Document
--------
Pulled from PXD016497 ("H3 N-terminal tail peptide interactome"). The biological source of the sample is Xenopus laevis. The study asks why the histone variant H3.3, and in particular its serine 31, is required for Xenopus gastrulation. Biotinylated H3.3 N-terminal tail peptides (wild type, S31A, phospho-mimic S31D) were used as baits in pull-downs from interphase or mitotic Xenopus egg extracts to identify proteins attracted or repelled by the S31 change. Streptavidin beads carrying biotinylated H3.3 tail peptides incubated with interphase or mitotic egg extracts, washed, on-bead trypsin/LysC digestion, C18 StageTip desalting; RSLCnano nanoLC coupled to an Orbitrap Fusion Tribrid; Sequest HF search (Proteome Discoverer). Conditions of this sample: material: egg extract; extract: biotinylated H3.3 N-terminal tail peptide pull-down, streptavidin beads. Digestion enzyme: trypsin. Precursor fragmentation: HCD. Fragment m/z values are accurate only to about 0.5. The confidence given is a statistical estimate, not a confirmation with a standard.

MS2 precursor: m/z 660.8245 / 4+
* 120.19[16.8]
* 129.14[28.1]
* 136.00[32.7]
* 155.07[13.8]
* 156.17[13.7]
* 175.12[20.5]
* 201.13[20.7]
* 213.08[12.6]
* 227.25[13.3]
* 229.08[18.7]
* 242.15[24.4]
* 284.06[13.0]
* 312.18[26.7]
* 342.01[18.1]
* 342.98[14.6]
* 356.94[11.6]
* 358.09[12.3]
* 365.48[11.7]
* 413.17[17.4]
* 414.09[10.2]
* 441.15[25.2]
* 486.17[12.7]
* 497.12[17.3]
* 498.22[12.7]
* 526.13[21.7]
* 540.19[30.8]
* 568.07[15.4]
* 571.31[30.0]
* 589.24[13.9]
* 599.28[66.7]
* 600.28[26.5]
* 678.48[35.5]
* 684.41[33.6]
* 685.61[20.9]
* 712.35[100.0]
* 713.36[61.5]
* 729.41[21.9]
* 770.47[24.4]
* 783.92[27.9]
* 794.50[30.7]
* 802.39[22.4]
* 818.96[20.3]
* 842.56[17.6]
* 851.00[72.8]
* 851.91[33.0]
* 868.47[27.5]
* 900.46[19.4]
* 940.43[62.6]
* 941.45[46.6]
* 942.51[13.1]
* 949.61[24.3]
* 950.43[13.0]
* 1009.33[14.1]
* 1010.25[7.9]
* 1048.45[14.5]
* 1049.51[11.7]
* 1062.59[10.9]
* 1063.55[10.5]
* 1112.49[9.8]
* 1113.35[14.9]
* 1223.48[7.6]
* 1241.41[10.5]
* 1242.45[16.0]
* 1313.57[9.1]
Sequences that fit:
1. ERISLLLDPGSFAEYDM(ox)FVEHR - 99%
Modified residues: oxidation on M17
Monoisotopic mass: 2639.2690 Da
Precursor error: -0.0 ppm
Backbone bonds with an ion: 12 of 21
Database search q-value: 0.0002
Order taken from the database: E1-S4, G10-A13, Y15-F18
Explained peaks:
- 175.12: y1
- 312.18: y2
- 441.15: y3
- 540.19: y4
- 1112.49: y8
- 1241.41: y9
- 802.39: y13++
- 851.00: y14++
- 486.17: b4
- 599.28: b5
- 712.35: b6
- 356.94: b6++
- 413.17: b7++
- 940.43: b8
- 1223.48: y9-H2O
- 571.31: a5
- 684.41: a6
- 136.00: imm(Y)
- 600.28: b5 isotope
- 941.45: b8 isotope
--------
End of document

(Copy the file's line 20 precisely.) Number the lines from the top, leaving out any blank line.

* 365.48[11.7]